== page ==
Javascript event listener scope

Do event listeners run in the global scope and if so does a global scoped try, catch block catch exceptions thrown inside event listeners?

Do you mean something like this?

function attachEventListener(){
  $("button").on("click", function(){
    throw "Oh no!";
  });
}

try{
  attachEventListener();
} catch(e) {
  console.log(e);
}

This won’t work and “Uncaught Oh no!” will be logged to the console.

Could you elaborate on what you are trying to do?

Here is a portion of the code

$(function(){
	eventFormEnable();
	var _buttons = document.getElementsByTagName("button");
	for (var i = 0; i < _buttons.length; i++) {
		_buttons[i].addEventListener("click", evButtonClick, false);
		};
	var _li = document.getElementsByTagName("li");
	for (var i = 0; i < _li.length; i++) {
		_li[i].addEventListener("click", evLiClick, false);
		};
})


function eventFormEnable() {
	disableSelection();
	buttonEnable(document.getElementById("cancel"));
	buttonDisable(document.getElementById("next"));
	var _inputs = document.getElementById("eventData").getElementsByTagName("input");
	for (var i = 0; i < _inputs.length; i++) {
		if (_inputs[i].hasAttribute("disabled")) {
			_inputs[i].removeAttribute("disabled");
		}
		_inputs[i].addEventListener("focusout", evBlur, false);
	}
	_inputs[_inputs.length-1].addEventListener("focusout", evLastElementBlur, false);
	_inputs[0].focus();
}


I want to have the code called by the event listeners be able to throw exceptions where needed.
What is best practice?

I just had a thought.
Do the event listeners run in global scope because they were declared in the global scope? If I define the event listeners within that first anonymous function will they run in that functions scope?
If so then my problem is solved I can put the try block around that anonymous function.

Out of interest, why are you doing this:

var _li = document.getElementsByTagName("li");
for (var i = 0; i < _li.length; i++) {
  _li[i].addEventListener("click", evLiClick, false);
};

when you seem to be including jQuery?
Wouldn’t it be easier to do:

$("li").on("click", evLiClick);

I’m still not really following what you are attempting to here. It seems to be something to do with forms and enabling/disabling elements.

Could you maybe describe in more generic terms what you are wishing to accomplish?

I’m not using jQuery although I have an on load module to provide the $ function
The on load function calls an init() function which is used to initialise various controls and add event listeners to various elements.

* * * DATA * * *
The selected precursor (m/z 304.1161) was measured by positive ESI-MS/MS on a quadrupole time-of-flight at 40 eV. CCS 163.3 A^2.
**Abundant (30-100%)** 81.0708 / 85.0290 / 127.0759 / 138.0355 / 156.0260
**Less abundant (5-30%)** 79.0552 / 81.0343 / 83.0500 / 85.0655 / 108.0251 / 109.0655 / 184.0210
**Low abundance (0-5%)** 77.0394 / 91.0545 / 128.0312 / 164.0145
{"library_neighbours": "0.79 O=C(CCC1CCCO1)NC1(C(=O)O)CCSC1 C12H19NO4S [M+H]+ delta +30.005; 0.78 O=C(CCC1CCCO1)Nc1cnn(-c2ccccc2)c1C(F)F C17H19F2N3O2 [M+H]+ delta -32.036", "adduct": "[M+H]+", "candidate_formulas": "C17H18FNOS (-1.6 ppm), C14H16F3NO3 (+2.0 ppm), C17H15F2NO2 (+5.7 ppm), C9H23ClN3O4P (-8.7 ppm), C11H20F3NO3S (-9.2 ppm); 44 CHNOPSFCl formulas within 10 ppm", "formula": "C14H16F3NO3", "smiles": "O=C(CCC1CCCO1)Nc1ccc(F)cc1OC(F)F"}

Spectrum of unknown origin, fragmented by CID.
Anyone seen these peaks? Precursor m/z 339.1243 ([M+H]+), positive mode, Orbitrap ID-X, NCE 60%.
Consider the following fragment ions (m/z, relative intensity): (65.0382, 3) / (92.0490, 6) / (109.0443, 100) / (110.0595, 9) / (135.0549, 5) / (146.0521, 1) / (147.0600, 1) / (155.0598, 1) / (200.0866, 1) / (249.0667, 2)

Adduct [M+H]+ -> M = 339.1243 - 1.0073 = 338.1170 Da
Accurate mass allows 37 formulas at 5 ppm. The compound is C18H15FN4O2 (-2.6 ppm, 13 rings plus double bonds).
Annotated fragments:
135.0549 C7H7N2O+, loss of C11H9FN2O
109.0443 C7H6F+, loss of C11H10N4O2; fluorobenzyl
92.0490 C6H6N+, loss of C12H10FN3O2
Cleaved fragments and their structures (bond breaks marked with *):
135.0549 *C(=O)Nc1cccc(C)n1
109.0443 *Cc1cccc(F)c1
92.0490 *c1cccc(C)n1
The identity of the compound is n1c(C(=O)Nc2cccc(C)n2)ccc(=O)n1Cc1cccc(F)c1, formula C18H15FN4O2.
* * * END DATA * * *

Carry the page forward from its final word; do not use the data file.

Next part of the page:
Once initialised the various event listeners run according to user input. The event listeners call various functions which in turn may call other functions.
The functions are declared in the global scope as apart from the initialisation function they only run when called by the event listeners.
The event listeners are also declared in the global scope.
I had assumed that the event listeners would run in the scope of the code which added them to the elements. This assumption seems to be wrong.
My original question was directed to finding how to include several event listeners within a single try block.
I now wonder if declaring the event listeners inside the on load function with the on load function within the try block is the way to do this.

ok.

It’s still not clear for me why you need a try block.

Some of the functions will be making requests to the server and will need to throw exceptions. Now some of the exceptions will be caught and handled within the handler code but I want a backstop catchall block to get any uncaught exceptions and log them.
I have found that when doing the php and javascript at the same time exception reporting saves a lot of hair pulling.

Would something like jQuery’s $.ajaxError() help you?

Whenever an Ajax request completes with an error anywhere in your code, jQuery will trigger the ajaxError event which you can catch and respond to.

I have found the solution
Declare the try, catch blocks within the onload function.
Declare the event handlers within the try block.
Do the initialisation within the try block

Any functions called by the event handlers can be declared outside the onload function.

Sounds complicated, but good luck (and thanks for taking the time to let us know what worked for you) :slight_smile:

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